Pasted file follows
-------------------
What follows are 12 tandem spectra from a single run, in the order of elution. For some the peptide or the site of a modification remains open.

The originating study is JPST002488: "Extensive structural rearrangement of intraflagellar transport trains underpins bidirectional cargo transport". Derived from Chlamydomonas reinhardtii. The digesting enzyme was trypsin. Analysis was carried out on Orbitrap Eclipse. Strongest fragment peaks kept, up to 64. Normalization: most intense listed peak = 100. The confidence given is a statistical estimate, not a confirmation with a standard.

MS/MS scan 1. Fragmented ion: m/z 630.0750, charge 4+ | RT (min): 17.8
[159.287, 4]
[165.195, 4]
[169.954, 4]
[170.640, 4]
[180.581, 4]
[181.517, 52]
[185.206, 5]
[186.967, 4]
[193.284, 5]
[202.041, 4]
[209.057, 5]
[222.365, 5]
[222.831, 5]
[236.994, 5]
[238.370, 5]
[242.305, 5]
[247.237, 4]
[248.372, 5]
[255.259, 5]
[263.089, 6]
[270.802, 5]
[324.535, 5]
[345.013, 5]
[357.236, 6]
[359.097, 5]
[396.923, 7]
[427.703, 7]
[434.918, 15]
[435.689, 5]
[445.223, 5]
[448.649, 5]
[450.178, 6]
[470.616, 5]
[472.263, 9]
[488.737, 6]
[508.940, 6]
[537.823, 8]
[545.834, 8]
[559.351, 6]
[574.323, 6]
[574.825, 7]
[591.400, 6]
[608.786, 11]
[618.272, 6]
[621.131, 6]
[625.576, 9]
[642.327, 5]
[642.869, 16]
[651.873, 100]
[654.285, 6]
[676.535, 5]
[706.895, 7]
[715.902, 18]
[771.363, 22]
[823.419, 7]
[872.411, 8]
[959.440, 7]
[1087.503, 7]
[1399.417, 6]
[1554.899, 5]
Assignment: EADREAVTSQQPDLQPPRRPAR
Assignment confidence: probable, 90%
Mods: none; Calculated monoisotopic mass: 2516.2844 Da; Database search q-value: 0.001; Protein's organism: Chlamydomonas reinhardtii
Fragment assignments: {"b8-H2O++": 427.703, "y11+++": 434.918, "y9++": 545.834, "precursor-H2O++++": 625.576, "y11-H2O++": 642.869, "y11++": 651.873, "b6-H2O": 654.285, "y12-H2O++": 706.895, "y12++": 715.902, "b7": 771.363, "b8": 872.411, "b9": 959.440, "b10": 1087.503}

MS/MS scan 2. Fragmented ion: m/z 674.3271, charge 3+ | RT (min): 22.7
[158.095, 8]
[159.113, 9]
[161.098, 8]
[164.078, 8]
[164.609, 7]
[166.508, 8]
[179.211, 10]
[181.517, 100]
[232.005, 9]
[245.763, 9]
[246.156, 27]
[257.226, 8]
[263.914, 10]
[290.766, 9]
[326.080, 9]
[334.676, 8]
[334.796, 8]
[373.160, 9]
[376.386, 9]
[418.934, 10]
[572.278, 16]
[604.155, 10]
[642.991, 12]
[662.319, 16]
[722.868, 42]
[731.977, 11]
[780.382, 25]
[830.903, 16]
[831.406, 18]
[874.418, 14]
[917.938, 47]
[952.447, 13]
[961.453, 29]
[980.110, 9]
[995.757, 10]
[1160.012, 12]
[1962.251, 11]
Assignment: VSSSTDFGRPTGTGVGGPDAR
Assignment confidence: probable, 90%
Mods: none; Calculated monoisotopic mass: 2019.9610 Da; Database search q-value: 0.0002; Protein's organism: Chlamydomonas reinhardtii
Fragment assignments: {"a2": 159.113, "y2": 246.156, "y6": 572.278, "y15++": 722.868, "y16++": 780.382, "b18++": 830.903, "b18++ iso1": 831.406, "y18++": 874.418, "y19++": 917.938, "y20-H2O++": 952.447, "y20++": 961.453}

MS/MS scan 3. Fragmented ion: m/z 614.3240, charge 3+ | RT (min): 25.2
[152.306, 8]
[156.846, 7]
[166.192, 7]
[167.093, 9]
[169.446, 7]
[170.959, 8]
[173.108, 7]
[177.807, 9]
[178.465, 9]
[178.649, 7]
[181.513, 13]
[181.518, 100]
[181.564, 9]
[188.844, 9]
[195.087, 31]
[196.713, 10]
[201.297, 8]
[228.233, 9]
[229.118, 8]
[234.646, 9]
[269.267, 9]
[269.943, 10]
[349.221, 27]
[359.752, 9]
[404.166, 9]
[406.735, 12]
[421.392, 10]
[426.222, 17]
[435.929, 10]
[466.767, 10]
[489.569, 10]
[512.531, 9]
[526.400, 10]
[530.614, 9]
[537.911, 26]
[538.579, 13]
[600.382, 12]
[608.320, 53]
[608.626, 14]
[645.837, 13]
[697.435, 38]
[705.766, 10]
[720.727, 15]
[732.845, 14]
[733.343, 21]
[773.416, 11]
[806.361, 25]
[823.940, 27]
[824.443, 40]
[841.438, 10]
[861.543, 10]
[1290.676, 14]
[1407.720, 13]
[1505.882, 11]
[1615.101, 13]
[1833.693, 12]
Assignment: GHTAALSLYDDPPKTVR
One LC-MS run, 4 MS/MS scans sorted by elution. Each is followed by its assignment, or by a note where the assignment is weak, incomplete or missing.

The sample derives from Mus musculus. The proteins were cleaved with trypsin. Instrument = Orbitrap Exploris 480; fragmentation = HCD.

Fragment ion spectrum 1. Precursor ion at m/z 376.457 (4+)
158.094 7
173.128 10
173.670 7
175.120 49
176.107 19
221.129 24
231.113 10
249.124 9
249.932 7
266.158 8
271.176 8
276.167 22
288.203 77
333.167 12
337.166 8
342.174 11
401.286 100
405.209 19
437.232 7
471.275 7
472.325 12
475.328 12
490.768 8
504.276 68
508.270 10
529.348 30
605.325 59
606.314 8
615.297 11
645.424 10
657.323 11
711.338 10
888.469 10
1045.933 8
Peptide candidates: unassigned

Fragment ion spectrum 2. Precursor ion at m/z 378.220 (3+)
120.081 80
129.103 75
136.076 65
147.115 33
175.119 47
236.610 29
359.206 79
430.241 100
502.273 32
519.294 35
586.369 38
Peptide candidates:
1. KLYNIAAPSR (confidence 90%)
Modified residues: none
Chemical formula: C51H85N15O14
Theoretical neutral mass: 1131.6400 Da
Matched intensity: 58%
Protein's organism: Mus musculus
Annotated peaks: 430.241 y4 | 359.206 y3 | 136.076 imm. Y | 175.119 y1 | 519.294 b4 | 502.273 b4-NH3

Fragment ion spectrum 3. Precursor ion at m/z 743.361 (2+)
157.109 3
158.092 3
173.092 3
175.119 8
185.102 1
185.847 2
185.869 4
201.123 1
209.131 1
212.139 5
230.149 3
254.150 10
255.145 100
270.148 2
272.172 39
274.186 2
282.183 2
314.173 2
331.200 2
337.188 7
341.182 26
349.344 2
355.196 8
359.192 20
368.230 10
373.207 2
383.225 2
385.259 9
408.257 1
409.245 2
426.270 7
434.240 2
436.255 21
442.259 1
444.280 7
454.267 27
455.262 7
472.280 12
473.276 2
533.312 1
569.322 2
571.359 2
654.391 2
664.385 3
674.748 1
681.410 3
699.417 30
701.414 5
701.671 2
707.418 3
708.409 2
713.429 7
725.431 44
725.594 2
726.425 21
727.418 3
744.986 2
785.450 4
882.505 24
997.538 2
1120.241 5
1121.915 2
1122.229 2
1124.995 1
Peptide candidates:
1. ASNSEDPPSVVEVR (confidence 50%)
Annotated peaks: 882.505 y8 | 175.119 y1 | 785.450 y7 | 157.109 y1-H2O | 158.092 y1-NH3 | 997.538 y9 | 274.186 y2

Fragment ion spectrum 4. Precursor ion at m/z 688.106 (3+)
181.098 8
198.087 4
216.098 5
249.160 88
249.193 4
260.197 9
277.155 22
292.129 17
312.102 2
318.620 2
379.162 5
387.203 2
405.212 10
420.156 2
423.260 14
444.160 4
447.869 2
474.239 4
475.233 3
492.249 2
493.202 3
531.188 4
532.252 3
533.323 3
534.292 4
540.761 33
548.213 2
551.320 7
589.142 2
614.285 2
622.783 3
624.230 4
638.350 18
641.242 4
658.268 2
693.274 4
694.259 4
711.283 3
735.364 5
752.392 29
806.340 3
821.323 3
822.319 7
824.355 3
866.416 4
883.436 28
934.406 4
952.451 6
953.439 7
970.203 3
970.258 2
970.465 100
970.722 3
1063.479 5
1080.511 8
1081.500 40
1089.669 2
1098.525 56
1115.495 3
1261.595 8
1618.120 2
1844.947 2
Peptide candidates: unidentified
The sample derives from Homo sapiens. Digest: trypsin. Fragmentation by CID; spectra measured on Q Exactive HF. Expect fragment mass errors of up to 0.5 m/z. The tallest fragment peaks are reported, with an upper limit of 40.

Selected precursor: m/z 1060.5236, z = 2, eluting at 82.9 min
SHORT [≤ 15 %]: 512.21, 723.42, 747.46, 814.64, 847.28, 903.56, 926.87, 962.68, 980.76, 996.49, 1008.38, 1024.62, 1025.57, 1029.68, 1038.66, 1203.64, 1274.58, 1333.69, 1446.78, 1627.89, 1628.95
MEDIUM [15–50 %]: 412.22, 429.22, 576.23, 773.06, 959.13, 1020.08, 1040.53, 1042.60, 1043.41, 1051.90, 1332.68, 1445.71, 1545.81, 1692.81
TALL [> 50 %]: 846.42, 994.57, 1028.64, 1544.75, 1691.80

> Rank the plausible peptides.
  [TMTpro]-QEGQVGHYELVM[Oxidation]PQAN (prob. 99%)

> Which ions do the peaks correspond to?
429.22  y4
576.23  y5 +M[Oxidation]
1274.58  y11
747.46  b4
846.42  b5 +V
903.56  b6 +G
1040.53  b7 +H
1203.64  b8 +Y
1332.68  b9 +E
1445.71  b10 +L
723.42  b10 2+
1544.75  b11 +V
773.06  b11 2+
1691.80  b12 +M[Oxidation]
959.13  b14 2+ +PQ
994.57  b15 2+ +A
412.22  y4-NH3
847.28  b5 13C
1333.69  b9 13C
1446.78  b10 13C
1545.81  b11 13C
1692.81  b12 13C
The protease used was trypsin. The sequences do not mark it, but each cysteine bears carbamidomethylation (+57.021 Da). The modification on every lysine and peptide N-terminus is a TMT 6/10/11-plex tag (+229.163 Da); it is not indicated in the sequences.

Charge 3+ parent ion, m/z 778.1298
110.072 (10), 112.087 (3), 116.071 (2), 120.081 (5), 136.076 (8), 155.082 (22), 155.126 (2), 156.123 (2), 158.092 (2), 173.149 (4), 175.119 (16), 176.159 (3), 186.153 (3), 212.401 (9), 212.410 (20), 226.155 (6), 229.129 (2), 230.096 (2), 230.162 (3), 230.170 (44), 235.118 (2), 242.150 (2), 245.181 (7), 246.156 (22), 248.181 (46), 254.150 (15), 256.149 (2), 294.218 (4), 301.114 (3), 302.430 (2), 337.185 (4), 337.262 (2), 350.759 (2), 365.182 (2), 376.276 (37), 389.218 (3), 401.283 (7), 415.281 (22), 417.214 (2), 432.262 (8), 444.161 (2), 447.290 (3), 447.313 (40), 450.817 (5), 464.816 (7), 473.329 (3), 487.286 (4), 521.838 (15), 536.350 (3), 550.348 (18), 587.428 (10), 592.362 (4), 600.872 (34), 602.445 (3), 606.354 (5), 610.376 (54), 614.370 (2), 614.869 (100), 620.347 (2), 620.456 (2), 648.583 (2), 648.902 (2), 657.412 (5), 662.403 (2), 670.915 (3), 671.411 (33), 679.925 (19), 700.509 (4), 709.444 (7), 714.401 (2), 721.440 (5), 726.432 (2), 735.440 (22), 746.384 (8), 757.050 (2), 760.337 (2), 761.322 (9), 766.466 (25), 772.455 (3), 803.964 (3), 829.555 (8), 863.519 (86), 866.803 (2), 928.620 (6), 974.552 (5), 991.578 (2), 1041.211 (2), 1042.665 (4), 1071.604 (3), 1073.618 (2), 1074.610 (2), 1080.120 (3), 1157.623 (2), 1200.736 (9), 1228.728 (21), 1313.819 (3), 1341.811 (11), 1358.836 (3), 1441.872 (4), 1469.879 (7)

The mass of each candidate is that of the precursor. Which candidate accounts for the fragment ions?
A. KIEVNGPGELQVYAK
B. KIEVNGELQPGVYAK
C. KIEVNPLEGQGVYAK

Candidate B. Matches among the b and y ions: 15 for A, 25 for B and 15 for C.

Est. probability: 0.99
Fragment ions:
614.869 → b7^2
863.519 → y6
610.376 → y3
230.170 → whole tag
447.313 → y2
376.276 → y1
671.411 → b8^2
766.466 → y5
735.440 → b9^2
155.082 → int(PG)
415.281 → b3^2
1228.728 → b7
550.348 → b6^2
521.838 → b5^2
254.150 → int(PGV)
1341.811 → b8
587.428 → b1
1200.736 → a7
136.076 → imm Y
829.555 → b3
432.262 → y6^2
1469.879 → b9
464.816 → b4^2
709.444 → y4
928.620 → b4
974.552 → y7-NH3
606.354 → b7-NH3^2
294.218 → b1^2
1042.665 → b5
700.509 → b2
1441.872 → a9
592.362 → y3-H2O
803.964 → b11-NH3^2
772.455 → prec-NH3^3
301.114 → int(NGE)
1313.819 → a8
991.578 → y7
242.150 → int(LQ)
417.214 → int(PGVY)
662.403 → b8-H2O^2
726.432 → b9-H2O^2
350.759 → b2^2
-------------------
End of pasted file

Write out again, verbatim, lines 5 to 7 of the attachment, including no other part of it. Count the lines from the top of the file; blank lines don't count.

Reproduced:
[165.195, 4]
[169.954, 4]
[170.640, 4]